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Lame 3.99 320 CBR Killer Sample?, Split From Topic ID: 100182 (TOS #5)
Propheticus
post Apr 2 2013, 20:29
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If it's really about quality I'd go with a lossless format. Doesn't really matter which, but lets say FLAC for compatibility reasons. I have been able to ABX FLAC against MP3 (LAME) CBR 320kbps V0 multiple times now.
The MP3 was a LAME convert I made with Foobar2000. To be sure the levels matched I rescanned the mp3 with Replaygain. But unsurprisingly the adjustment stayed the same. The difference is most clear to me in the highs (cymbals/harsh transients/sibilants in text) which sound harsher to me in mp3's. I checked this afterwards, the ABX was blind ofc.

info FLAC file:
Bitrate : 885 kbps
Track gain : -6.86 dB
Track peak : 0.966888

info MP3 file:
Bitrate : 320 kbps
Codec profile : MP3 CBR
Tool : LAME3.99r
Track gain : -6.86 dB
Track peak : 1.010323

CODE
foo_abx 1.3.4 report
foobar2000 v1.2.4
2013/04/02 21:09:26

File A: Z:\...\Paul Simon - Graceland - (2012 ) - (25th Anniversary Edition)[FLAC]\06 - You Can Call Me Al.flac
File B: Z:\...\006. Paul Simon - You Can Call Me Al -mp3-320.mp3

21:09:26 : Test started.
21:11:16 : 01/01 50.0%
21:12:05 : 02/02 25.0%
21:12:47 : 03/03 12.5%
21:13:31 : 04/04 6.3%
21:13:51 : 05/05 3.1%
21:14:27 : 06/06 1.6%
21:14:45 : 07/07 0.8%
21:15:11 : 08/08 0.4%
21:15:16 : Test finished.

----------
Total: 8/8 (0.4%)


btw I stopped at step 8 because p=0.04 is statistically significant (when taking α=0.05) and I had the feeling I could continue to discern the two. It took some effort but sometimes I heard which was which within 20 seconds.

This post has been edited by Propheticus: Apr 2 2013, 20:35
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pdq
post Apr 2 2013, 20:51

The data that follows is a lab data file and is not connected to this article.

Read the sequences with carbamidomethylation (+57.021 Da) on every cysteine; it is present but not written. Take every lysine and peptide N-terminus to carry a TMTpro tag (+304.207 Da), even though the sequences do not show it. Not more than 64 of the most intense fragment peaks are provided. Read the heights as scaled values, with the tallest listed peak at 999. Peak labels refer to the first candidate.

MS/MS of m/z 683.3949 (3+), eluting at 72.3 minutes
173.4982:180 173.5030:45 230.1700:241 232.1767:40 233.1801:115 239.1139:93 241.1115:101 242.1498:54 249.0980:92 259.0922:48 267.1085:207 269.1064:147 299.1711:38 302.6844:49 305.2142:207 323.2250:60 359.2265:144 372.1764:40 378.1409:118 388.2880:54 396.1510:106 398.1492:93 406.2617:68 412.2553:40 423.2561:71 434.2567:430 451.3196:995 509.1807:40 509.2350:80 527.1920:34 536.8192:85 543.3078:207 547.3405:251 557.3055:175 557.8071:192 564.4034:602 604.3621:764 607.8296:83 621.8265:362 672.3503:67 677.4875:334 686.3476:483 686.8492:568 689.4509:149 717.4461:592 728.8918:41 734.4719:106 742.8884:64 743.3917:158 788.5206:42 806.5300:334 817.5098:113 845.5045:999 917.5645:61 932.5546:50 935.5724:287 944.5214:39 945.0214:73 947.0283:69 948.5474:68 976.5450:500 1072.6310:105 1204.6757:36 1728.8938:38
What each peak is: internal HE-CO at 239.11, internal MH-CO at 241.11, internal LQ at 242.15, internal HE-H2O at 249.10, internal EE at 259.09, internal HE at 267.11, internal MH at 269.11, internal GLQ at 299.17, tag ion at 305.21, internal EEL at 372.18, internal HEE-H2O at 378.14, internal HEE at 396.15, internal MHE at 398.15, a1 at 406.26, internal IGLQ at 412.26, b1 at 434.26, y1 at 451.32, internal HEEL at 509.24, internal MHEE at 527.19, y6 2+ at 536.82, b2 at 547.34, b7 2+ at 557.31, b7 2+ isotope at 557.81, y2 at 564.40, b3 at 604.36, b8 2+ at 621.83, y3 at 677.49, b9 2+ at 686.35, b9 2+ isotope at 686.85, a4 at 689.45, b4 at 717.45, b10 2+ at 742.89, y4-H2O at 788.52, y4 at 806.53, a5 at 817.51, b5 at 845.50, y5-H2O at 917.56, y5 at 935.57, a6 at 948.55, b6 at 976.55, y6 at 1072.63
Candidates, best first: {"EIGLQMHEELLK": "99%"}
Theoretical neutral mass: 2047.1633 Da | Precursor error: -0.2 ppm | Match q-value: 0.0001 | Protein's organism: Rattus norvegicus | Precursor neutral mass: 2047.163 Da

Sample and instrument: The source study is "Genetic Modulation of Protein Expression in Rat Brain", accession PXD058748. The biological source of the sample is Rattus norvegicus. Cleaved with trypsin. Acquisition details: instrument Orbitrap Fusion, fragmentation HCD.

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It would appear that your mp3 file is clipping. Perhaps that is the difference that you hear. Or am I misinterpreting the information that you gave?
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Propheticus
post Apr 2 2013, 21:11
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I can find no evidence of clipping when running a "find clipping" analysis in Audacity. Also zooming at some peaks myself showed no clipping (other than near clipping parts that are near clipping on the original as well).


Above is the MP3.
Below the original FLAC.

It didn't sound like clipping either, a lot more subtle.

This post has been edited by Propheticus: Apr 2 2013, 21:14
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Dynamic
post Apr 3 2013, 14:55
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Good to be on the look out to avoid clipping, but I don't think 1.01 peak in the whole file is enough clipping to be audible (but I can't ABX that from here!).

In any case, using foo_abx, you can use ReplayGain to match volume, which will remove clipping. It's quite likely it only clipped for one sample at that value.

I've only been told of one occasion some years ago where MP3 decoder-generated clipping was audible to somebody and successfully ABXed, and more normal peak levels are 1.1 to 1.3 (i.e. in the region of 20 to 25 dB more clipping distortion to a first approximation), and even those are hardly ever audible because of the types of sound that usually accompany them. Most LAME settings were tuned for transparency at full volume, despite decode-side clipping and despite the ongoing loudness war.

Assuming there's no odd 'effects' in the signal chain this could well be a genuine problem sample (possibly only a subtle one), which I applaud Propheticus for testing and bringing to our attention. It seems likely to be worth a look at replicating the result.

It would be interesting to test a <30 second sample of the affected part of that edition of Graceland (you could export a short 'selection' losslessly from Audacity and uploads it to the Uploads forum and we could attempt to replicate your successful ABX, Propheticus, especially if you could narrow down the timings or descriptions of the problem you most clearly notice).